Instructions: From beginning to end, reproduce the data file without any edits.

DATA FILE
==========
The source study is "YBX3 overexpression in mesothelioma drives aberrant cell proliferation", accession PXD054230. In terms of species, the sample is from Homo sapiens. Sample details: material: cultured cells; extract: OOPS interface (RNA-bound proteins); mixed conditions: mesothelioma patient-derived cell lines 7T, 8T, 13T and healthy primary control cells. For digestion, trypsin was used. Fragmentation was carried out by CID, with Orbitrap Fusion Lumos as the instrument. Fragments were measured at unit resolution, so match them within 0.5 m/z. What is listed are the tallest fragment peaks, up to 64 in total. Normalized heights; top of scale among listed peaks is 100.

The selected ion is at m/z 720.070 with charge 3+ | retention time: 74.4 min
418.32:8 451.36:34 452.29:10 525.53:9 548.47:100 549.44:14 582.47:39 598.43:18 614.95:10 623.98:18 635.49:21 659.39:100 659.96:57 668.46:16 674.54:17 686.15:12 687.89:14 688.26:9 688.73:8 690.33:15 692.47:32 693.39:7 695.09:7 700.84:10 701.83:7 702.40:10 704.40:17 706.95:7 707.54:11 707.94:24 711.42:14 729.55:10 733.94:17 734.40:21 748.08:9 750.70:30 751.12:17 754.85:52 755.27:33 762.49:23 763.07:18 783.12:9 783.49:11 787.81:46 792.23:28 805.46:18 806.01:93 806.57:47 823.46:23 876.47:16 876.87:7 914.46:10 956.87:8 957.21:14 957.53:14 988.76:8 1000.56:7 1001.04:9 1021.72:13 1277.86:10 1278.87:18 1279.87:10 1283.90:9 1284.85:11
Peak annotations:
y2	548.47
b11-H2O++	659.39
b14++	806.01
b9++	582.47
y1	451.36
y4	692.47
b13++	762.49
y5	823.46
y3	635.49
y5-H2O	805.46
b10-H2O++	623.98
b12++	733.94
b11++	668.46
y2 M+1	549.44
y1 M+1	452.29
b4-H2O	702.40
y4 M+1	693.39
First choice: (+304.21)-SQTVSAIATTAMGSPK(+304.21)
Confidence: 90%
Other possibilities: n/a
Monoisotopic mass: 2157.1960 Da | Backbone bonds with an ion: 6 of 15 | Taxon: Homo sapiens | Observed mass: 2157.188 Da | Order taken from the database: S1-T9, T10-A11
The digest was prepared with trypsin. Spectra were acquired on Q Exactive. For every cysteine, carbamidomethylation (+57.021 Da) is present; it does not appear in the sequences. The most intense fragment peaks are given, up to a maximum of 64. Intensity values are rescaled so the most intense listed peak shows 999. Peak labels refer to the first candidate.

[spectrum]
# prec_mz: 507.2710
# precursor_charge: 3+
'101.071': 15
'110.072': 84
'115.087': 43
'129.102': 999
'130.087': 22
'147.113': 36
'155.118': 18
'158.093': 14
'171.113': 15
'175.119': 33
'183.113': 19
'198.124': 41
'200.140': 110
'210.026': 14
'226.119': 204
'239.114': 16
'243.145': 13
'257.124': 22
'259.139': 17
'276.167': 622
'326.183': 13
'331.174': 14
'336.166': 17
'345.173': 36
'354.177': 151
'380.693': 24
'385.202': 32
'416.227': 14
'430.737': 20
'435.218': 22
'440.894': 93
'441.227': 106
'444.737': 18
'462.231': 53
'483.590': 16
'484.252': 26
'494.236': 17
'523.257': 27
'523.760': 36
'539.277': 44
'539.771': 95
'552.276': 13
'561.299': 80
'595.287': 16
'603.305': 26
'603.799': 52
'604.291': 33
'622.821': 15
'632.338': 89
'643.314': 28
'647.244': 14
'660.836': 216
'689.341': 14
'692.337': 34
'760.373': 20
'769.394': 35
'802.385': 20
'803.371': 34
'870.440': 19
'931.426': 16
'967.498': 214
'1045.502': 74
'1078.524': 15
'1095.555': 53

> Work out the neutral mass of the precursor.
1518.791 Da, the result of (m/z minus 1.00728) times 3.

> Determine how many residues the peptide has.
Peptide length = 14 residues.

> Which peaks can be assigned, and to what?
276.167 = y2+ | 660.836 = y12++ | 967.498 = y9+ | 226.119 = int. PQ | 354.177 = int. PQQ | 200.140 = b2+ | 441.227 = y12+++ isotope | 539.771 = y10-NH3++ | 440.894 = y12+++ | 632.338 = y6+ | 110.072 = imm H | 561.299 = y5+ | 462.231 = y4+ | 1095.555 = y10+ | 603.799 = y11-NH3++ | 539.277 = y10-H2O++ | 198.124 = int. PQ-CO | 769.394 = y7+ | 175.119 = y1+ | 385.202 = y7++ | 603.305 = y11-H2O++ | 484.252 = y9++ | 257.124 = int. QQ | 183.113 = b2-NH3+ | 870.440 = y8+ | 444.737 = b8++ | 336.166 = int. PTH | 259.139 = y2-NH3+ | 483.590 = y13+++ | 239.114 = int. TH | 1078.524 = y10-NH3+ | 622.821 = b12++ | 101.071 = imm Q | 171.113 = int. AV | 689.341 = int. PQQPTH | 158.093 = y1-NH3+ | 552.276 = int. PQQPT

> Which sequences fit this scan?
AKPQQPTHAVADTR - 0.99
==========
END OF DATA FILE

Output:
The source study is "YBX3 overexpression in mesothelioma drives aberrant cell proliferation", accession PXD054230. In terms of species, the sample is from Homo sapiens. Sample details: material: cultured cells; extract: OOPS interface (RNA-bound proteins); mixed conditions: mesothelioma patient-derived cell lines 7T, 8T, 13T and healthy primary control cells. For digestion, trypsin was used. Fragmentation was carried out by CID, with Orbitrap Fusion Lumos as the instrument. Fragments were measured at unit resolution, so match them within 0.5 m/z. What is listed are the tallest fragment peaks, up to 64 in total. Normalized heights; top of scale among listed peaks is 100.

The selected ion is at m/z 720.070 with charge 3+ | retention time: 74.4 min
418.32:8 451.36:34 452.29:10 525.53:9 548.47:100 549.44:14 582.47:39 598.43:18 614.95:10 623.98:18 635.49:21 659.39:100 659.96:57 668.46:16 674.54:17 686.15:12 687.89:14 688.26:9 688.73:8 690.33:15 692.47:32 693.39:7 695.09:7 700.84:10 701.83:7 702.40:10 704.40:17 706.95:7 707.54:11 707.94:24 711.42:14 729.55:10 733.94:17 734.40:21 748.08:9 750.70:30 751.12:17 754.85:52 755.27:33 762.49:23 763.07:18 783.12:9 783.49:11 787.81:46 792.23:28 805.46:18 806.01:93 806.57:47 823.46:23 876.47:16 876.87:7 914.46:10 956.87:8 957.21:14 957.53:14 988.76:8 1000.56:7 1001.04:9 1021.72:13 1277.86:10 1278.87:18 1279.87:10 1283.90:9 1284.85:11
Peak annotations:
y2	548.47
b11-H2O++	659.39
b14++	806.01
b9++	582.47
y1	451.36
y4	692.47
b13++	762.49
y5	823.46
y3	635.49
y5-H2O	805.46
b10-H2O++	623.98
b12++	733.94
b11++	668.46
y2 M+1	549.44
y1 M+1	452.29
b4-H2O	702.40
y4 M+1	693.39
First choice: (+304.21)-SQTVSAIATTAMGSPK(+304.21)
Confidence: 90%
Other possibilities: n/a
Monoisotopic mass: 2157.1960 Da | Backbone bonds with an ion: 6 of 15 | Taxon: Homo sapiens | Observed mass: 2157.188 Da | Order taken from the database: S1-T9, T10-A11
The digest was prepared with trypsin. Spectra were acquired on Q Exactive. For every cysteine, carbamidomethylation (+57.021 Da) is present; it does not appear in the sequences. The most intense fragment peaks are given, up to a maximum of 64. Intensity values are rescaled so the most intense listed peak shows 999. Peak labels refer to the first candidate.

[spectrum]
# prec_mz: 507.2710
# precursor_charge: 3+
'101.071': 15
'110.072': 84
'115.087': 43
'129.102': 999
'130.087': 22
'147.113': 36
'155.118': 18
'158.093': 14
'171.113': 15
'175.119': 33
'183.113': 19
'198.124': 41
'200.140': 110
'210.026': 14
'226.119': 204
'239.114': 16
'243.145': 13
'257.124': 22
'259.139': 17
'276.167': 622
'326.183': 13
'331.174': 14
'336.166': 17
'345.173': 36
'354.177': 151
'380.693': 24
'385.202': 32
'416.227': 14
'430.737': 20
'435.218': 22
'440.894': 93
'441.227': 106
'444.737': 18
'462.231': 53
'483.590': 16
'484.252': 26
'494.236': 17
'523.257': 27
'523.760': 36
'539.277': 44
'539.771': 95
'552.276': 13
'561.299': 80
'595.287': 16
'603.305': 26
'603.799': 52
'604.291': 33
'622.821': 15
'632.338': 89
'643.314': 28
'647.244': 14
'660.836': 216
'689.341': 14
'692.337': 34
'760.373': 20
'769.394': 35
'802.385': 20
'803.371': 34
'870.440': 19
'931.426': 16
'967.498': 214
'1045.502': 74
'1078.524': 15
'1095.555': 53

> Work out the neutral mass of the precursor.
1518.791 Da, the result of (m/z minus 1.00728) times 3.

> Determine how many residues the peptide has.
Peptide length = 14 residues.

> Which peaks can be assigned, and to what?
276.167 = y2+ | 660.836 = y12++ | 967.498 = y9+ | 226.119 = int. PQ | 354.177 = int. PQQ | 200.140 = b2+ | 441.227 = y12+++ isotope | 539.771 = y10-NH3++ | 440.894 = y12+++ | 632.338 = y6+ | 110.072 = imm H | 561.299 = y5+ | 462.231 = y4+ | 1095.555 = y10+ | 603.799 = y11-NH3++ | 539.277 = y10-H2O++ | 198.124 = int. PQ-CO | 769.394 = y7+ | 175.119 = y1+ | 385.202 = y7++ | 603.305 = y11-H2O++ | 484.252 = y9++ | 257.124 = int. QQ | 183.113 = b2-NH3+ | 870.440 = y8+ | 444.737 = b8++ | 336.166 = int. PTH | 259.139 = y2-NH3+ | 483.590 = y13+++ | 239.114 = int. TH | 1078.524 = y10-NH3+ | 622.821 = b12++ | 101.071 = imm Q | 171.113 = int. AV | 689.341 = int. PQQPTH | 158.093 = y1-NH3+ | 552.276 = int. PQQPT

> Which sequences fit this scan?
AKPQQPTHAVADTR - 0.99